Any smoking during pregnancy may increase baby’s asthma risk

Children whose mothers smoked during pregnancy may have an increased risk of asthma — even if they were not exposed to secondhand smoke after birth, a large study of European children suggests.

Many studies have found secondhand smoke may worsen kids’ asthma symptoms, or possibly raise their risk of developing the lung disease in the first place.

But it has been less clear if smoking during pregnancy is linked to asthma. Most studies have not been able to tease out the possible effects from those of secondhand smoke after birth.

The new study, however, had a large enough group of children (735) who were exposed to smoking in the womb, but not after birth, researchers said.

And it found that those children were two-thirds more likely to have asthma by age 6, as opposed to children whose mothers did not smoke during pregnancy. Even smoking during the first trimester alone was linked to higher asthma risk.

The findings cannot prove that prenatal smoking was the cause. But there are already plenty of reasons for women who are planning to have a baby to quit smoking, said Anna Bergstrom, a researcher at the Karolinska Institute in Stockholm who worked on the study.

Smoking during pregnancy is linked to increased risks of miscarriage, low birth weight, certain birth defects and other pregnancy complications.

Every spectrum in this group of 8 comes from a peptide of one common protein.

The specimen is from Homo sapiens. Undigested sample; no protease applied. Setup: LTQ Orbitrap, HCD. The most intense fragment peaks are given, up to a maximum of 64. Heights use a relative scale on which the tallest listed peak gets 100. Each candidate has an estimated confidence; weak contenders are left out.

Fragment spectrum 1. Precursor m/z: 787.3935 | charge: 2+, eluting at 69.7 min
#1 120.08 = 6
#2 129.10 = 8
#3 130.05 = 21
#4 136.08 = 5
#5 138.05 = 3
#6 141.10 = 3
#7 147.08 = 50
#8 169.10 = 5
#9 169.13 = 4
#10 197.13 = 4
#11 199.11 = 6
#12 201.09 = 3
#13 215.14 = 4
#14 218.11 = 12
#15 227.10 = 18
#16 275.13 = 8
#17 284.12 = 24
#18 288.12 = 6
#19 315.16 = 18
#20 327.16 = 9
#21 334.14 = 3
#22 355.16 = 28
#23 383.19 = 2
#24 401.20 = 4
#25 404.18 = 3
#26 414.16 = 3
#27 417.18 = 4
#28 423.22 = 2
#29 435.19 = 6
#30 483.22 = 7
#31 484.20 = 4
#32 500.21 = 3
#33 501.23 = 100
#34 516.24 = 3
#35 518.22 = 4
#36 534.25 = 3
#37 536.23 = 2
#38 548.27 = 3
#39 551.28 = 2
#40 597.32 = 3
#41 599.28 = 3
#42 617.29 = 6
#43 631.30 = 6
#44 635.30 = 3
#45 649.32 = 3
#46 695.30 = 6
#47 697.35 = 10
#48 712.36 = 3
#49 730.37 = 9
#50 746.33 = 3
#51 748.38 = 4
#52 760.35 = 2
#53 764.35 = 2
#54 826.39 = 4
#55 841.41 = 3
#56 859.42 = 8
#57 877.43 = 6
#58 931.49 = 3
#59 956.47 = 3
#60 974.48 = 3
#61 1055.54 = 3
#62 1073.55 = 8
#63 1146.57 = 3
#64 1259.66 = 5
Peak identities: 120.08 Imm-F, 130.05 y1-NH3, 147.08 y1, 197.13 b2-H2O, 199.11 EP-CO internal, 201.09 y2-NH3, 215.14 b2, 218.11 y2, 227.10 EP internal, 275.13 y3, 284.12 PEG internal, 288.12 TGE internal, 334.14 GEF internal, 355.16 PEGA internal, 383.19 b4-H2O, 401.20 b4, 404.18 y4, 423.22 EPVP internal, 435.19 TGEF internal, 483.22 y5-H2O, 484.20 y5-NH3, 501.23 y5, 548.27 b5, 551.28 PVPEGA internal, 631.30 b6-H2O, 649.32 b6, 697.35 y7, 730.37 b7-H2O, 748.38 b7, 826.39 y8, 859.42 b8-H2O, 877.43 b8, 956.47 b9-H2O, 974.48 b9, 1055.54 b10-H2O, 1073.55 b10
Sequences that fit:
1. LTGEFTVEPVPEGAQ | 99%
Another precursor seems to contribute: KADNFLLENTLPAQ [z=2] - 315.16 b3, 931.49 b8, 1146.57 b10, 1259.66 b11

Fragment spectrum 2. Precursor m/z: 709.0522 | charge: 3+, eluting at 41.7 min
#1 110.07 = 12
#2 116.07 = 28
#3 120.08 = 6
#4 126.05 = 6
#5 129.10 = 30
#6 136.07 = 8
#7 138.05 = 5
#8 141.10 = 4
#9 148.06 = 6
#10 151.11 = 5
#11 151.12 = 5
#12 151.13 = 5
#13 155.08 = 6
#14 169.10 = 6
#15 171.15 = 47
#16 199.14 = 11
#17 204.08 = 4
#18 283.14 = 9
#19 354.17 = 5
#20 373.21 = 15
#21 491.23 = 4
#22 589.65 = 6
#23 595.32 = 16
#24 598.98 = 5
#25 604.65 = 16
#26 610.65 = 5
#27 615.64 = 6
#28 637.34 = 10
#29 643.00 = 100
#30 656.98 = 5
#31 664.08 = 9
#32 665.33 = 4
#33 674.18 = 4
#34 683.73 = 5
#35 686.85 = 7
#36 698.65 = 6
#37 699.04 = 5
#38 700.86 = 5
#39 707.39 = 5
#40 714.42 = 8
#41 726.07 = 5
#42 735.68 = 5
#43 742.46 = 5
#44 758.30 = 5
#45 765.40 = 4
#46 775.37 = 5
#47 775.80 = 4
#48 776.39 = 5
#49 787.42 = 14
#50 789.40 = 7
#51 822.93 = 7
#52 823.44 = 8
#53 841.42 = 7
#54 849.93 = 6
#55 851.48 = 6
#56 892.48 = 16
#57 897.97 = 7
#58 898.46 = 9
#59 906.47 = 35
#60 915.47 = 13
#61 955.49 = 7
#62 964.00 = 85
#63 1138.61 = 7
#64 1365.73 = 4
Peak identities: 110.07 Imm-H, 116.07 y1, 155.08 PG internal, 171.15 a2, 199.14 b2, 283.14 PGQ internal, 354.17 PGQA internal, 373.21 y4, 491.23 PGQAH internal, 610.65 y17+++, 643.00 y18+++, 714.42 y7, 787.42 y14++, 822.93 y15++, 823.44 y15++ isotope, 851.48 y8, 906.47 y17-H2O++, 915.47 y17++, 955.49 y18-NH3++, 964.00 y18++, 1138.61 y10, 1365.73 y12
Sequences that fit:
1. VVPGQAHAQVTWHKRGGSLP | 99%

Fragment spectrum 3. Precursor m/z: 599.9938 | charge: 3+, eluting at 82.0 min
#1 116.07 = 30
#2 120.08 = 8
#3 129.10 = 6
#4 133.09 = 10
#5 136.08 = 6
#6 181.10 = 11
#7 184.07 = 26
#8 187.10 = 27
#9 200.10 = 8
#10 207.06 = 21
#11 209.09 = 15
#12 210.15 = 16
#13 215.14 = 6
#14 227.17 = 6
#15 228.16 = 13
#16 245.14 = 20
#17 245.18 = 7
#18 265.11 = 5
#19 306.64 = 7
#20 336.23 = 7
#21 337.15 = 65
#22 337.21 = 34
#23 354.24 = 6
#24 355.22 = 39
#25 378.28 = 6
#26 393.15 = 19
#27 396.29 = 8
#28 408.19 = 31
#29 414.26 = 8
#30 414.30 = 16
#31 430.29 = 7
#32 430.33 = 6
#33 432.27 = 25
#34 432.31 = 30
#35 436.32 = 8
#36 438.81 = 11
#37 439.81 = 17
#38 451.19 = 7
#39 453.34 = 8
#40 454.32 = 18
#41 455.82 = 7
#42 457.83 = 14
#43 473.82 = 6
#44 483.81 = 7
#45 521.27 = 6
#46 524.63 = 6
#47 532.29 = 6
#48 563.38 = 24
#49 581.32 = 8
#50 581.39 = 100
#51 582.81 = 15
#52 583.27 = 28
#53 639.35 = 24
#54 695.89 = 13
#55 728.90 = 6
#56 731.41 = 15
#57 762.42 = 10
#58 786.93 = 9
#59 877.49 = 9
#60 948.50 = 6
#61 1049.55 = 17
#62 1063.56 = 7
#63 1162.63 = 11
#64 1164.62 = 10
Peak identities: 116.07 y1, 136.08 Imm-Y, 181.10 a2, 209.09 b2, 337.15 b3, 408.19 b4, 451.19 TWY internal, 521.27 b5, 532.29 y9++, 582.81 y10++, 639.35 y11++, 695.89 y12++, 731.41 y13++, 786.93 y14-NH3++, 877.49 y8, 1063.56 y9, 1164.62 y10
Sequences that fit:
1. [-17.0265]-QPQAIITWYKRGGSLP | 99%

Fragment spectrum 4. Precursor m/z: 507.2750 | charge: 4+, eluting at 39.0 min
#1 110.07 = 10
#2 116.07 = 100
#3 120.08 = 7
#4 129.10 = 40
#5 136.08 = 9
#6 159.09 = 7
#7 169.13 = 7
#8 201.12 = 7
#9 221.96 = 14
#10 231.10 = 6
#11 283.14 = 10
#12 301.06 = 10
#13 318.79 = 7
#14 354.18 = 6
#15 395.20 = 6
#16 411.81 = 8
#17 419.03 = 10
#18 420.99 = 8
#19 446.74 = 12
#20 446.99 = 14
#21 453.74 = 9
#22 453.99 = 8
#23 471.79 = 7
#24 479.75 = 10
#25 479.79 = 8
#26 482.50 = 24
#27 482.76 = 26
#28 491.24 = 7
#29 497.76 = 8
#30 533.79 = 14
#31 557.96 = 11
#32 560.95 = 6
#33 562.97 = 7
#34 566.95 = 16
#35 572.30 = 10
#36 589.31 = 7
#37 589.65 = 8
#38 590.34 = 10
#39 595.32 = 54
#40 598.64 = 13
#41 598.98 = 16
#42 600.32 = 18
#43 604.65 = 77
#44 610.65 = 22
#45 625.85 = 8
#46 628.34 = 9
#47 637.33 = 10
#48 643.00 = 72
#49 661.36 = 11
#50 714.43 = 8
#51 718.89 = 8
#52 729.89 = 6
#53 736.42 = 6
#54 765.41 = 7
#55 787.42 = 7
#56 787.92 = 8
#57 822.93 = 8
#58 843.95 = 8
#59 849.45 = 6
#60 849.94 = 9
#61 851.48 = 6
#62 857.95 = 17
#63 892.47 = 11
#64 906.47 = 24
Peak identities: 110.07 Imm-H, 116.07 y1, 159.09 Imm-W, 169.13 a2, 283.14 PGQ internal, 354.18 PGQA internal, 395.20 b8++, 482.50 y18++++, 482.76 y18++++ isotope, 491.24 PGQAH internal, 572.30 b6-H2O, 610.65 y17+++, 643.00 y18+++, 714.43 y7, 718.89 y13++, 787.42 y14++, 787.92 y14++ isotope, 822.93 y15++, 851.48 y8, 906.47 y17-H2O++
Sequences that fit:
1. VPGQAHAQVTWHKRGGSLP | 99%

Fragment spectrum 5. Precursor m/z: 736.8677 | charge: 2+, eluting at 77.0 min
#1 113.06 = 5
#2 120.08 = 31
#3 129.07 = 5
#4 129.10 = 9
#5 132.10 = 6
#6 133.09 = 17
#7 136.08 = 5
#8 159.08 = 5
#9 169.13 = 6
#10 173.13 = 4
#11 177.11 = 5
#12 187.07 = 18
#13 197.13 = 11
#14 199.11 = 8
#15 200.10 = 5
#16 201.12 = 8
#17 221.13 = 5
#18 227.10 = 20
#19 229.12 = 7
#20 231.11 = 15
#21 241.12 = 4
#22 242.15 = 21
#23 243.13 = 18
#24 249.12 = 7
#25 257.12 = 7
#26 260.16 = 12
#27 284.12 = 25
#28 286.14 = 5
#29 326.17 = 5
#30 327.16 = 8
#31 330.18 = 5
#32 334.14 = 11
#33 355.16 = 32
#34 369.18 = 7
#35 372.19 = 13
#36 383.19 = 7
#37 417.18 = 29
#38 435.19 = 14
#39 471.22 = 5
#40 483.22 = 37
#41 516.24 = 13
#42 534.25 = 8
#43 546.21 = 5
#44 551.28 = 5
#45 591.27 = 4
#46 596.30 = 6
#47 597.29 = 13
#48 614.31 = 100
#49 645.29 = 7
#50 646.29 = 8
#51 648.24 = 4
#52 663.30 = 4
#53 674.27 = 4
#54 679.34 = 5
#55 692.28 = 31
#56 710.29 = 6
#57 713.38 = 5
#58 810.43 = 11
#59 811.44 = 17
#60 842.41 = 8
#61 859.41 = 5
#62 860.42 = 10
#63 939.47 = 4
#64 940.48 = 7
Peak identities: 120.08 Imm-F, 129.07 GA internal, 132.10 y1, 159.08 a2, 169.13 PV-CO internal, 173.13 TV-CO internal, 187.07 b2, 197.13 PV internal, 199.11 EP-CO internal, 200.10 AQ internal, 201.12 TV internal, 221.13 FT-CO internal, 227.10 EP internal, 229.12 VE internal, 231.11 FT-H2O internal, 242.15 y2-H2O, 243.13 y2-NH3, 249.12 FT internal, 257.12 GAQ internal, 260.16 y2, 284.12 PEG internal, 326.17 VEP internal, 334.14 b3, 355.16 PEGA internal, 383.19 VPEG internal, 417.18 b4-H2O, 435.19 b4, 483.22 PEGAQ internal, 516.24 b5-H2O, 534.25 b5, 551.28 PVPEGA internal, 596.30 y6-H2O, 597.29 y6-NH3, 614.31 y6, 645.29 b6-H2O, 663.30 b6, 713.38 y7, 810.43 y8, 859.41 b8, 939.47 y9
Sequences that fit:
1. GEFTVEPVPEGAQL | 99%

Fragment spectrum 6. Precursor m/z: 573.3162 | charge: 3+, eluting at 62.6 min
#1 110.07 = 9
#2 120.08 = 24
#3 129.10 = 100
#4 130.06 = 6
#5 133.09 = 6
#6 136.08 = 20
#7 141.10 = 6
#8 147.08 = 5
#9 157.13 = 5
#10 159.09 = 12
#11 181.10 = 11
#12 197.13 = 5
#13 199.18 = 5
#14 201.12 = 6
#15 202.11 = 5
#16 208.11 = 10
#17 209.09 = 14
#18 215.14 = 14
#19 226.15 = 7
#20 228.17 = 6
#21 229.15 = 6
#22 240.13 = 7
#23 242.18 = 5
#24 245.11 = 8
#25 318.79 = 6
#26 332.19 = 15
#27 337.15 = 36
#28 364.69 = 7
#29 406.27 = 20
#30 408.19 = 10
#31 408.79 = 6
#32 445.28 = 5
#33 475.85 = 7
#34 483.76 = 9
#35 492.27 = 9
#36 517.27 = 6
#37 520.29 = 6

“I think that our study provides yet another good reason to quit smoking,” Bergstrom said in an email.

The findings, published online in the American Journal of Respiratory and Critical Care Medicine, come from data on 21,600 European children.

These types of studies point to correlations, and cannot prove cause-and-effect.

But Bergstrom said it is “biologically plausible” that prenatal smoking raises a child’s future asthma risk. Exactly how is not clear, but chemicals in tobacco smoke may affect early lung development.

And if there are direct effects, they may happen early in pregnancy, the current findings suggest.

Of the mothers who smoked only during pregnancy, most quit during the second or third trimester. But first-trimester smoking alone was linked to a doubling in a child’s risk of asthma.

“For many reasons — not only thinking about asthma in the offspring — it is a good idea to quit smoking when planning a pregnancy, or as early as possible in a pregnancy,” Bergstrom said.

Some pregnant women may be able to quit smoking with behavioral counseling. In some cases, a doctor may prescribe nicotine replacement therapy or other medication.

Study: Some psoriasis drugs may lessen heart attack risk

In a study, people with psoriasis taking drugs like etanercept (Enbrel) and adalimumab (Humira) were less likely to have a heart attack than those who were only treated with milder ointments.

Those medications, known collectively as tumor necrosis factor inhibitors, may lower bodywide inflammation, reducing heart risks as well as psoriasis symptoms, researchers reported.

Other psoriasis treatments, such as cyclosporine, methotrexate and light therapy, also seemed to lower a patient’s risk of heart disease compared with doing nothing or just using ointments, they researchers found after consulting the medical records of nearly 9,000 people with psoriasis.

“It does suggest that the chronic inflammatory state of psoriasis likely plays a role in heart disease,” said Dr. Robert Kirsner, head of dermatology at the University of Miami Hospital.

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